What if I meet
a bear on the trail at Tahoe? Does
Bear Mace Work?
Information About Pepper Sprays
Pepper spray also known as OC spray (from "Oleoresin Capsicum"), OC gas, and capsicum spray, is a chemical compound that irritates the eyes to cause tears, pain, and even temporary blindness. This is why pepper spray is useful for personal self-defense, including defense against dogs and bears as well as human attackers.
Pepper spray is considered a less lethal agent and therefore it is the choice of many customers who are not candidates for using a gun or other weapon to defend themselves.
Pepper spray is naturally derived. The active ingredient in pepper spray is capsaicin, which is a chemical derived from the fruit of plants in the Capsicum genus, including chilis. Getting oleoresin capsicum from peppers involves finely ground capsicum, from which capsaicin is extracted in an organic solvent such as ethanol. The solvent is then evaporated, and the remaining waxlike resin is the oleoresin capsicum. An emulsifier such as propylene glycol is used to suspend the OC in water, and pressurized to make it aerosol in pepper spray.
How can you tell how powerful a pepper spray you are buying? A technology called liquid chromatography (HPLC) is used to measure the amount of capsaicin within pepper sprays. Scoville Heat Units (SHU) are used to measure the concentration or "heat" of pepper spray. So, you can look at the product's Scoville units to determine potency.
What happens to an attacker? Pepper spray is an inflammatory. It causes immediate closing of the eyes, difficulty breathing, runny nose, and coughing. The duration of its effects depend on the strength of the spray but the average full effect lasts around thirty to forty-five minutes, with diminished effects lasting for hours, thus giving you a chance to escape.
We stock only new pepper sprays by the leading manufacturers. You can choose from...
- Personal Defense Sprays
- Animal Repellents (dog and bear
- Home Protection Sprays
- Law Enforcement Police Model Sprays
- Sportsman Scent Systems
- Civilian Models with Keychains
& Other Features
- Powerful Yet Attractive Fashion Model Sprays
Here's a Really Good F.A.Q.
Q. Will cans of Muzzle have shortened use life (the propellant effectiveness) if they are shaken on a daily basis? I ask because I carry mine in a front pants pocket and, since I walk fast, it gets shaken up a lot....four or more miles per walk. Thank you."
A. Don't worry. The shaking from walking or running won't affect the effectiveness at all. You can jiggle it all you want, and it won't decrease the propellant effectiveness. Here is some more advice from police who carry pepper spray all the time...
"As molecules of propellant tend to leak past the seals over time, it is recommended that you test spray your pepper spray a couple of times a year to make sure its operating properly and has not lost pressure. All pepper spray products use a nitrogen,CO2 or Freon propellant which is nonflammable and provides a consistent and reliable spray pattern for years and in a wide range of temperatures. These products have a shelf life of around 4 to 5 years (may be less for 1/2 oz. units due to its small size and small amount of propellant). The OC spray does not deteriorate like tear gas. It is only the pressurization of the propellant which declines over time."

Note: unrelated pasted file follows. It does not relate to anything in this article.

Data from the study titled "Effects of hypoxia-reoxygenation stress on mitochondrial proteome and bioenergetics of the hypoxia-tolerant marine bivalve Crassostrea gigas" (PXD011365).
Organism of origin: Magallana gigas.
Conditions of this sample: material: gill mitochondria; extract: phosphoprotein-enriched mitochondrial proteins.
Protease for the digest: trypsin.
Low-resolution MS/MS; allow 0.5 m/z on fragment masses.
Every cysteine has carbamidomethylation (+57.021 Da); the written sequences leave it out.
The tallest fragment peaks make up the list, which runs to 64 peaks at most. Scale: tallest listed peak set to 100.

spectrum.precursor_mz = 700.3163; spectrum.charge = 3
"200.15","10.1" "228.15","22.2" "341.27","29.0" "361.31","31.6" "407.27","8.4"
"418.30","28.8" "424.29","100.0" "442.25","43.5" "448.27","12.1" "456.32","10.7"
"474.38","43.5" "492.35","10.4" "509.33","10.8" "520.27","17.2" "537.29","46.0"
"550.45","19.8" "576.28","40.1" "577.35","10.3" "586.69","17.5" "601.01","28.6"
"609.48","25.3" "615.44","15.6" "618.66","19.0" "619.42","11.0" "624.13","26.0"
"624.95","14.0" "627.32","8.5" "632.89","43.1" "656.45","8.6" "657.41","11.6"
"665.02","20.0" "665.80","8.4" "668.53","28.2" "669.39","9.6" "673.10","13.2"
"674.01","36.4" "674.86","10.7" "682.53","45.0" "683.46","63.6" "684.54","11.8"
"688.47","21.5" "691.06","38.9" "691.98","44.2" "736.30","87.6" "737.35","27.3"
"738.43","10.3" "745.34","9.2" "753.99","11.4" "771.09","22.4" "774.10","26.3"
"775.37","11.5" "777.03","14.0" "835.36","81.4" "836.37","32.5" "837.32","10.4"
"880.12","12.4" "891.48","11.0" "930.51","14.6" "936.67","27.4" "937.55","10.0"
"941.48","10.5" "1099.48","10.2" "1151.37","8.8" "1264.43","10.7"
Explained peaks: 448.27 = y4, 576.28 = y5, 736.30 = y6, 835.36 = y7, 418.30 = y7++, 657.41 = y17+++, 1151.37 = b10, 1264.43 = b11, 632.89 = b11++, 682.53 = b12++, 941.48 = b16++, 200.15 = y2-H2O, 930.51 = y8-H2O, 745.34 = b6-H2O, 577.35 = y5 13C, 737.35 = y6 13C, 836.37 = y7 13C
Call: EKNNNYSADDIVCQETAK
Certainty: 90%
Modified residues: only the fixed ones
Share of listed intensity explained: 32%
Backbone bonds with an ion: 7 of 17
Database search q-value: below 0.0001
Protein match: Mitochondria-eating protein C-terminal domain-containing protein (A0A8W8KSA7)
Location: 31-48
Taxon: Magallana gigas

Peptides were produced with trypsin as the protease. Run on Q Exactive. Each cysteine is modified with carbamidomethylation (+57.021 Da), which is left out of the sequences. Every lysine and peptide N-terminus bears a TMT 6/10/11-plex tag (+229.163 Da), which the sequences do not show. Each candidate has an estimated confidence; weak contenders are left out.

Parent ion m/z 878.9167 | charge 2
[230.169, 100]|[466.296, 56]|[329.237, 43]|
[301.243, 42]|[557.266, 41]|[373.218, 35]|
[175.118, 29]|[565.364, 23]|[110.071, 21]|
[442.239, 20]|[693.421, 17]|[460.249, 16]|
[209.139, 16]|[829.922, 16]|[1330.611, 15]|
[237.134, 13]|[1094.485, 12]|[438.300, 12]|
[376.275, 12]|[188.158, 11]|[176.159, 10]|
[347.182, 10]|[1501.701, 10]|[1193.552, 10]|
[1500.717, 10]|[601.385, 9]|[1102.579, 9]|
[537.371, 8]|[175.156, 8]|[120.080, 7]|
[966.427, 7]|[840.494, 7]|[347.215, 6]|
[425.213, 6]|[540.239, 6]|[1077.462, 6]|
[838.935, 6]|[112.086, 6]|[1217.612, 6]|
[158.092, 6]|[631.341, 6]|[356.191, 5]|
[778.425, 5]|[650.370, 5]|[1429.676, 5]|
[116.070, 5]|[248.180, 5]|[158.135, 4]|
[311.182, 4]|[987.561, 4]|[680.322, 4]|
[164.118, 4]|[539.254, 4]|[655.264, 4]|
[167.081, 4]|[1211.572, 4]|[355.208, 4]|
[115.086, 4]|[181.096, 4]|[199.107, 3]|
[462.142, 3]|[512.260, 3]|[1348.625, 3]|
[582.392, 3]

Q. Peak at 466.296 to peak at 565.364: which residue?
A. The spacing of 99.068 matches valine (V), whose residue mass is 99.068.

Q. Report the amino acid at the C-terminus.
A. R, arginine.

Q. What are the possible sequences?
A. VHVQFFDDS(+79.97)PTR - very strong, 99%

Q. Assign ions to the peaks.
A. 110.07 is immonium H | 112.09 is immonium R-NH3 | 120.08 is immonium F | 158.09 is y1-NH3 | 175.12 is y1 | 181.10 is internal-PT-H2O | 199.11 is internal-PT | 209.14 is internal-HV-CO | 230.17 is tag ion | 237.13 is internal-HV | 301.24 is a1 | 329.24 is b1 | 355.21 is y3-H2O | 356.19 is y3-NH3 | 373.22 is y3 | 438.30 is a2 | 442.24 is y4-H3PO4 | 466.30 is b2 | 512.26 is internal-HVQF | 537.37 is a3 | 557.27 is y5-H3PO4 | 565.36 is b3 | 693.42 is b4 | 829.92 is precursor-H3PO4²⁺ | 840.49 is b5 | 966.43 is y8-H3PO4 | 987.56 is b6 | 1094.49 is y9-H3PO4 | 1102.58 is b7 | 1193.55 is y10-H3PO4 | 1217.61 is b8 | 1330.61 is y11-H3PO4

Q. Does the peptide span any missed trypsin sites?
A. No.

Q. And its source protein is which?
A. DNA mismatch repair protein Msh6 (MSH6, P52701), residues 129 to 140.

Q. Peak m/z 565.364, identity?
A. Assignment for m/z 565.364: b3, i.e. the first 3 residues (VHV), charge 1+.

Also, please note that Muzzle works on dogs with muzzles and not pug face dogs because their tear ducts are not the same. A regular pepper spray will actually be more potent and will work on dogs with muzzles, so you can carry any pepper spray and it will work on dogs. The SPCA and animal lovers like muzzle the best because it is kinder to dogs, but a lot of folks decide to carry regular pepper spray for possible dog attacks or whatever attacker may come. It is a personal choice.
Does Bear Spray Work? Research says YES
An Associated Press article of April 21, 2008 reports - ANCHORAGE, Alaska - A study concludes that bear spray works 98 percent of the time in warding off bear attacks, and that in the few cases it did not work, the problem was in aiming the spray - not the spray's effectiveness.
Biologist Tom Smith and others have published a paper of their research in The Journal of Wildlife Management. The study says bear spray is effective 98 percent of the time.
The researchers looked at 83 cases where bear spray was used and found that none of the incidents involved any serious injuries. The red-pepper spray causes painfully swollen eyes and nasal passages on its targets.
Smith spent years working in Alaska as a bear biologist for the U.S. Geological Survey. He now is a professor of wildlife science at Brigham Young University.
In the report, Smith noted the risk for injury is greater with firearms, the other main means of self-protection. Wounded bears sometimes turn on people, he said. For example, Johnny McCoy, a Baptist minister and former North Pole mayor, was hurt in 2001 by a grizzly bear that attacked moose-hunting partner Gary Corle. Corle shot at the bear with his rifle, but missed. The bear then turned on McCoy, who needed surgery to reattach his ear and close large gashes in his forehead, arms and hands.
Bear spray has been used in Alaska for more than two decades. No similar attacks against those using spray in self-defense have been reported.
"Bear spray represents an effective alternative to lethal force," the researchers wrote. But bear spray also has its limits. Smith notes there have been problems with the spray in the wind, although its biggest drawback may be the one-shot limit.
Smith reported that in "7 percent of bear spray incidents, wind was reported to have interfered with spray accuracy, although it reached bears in every case."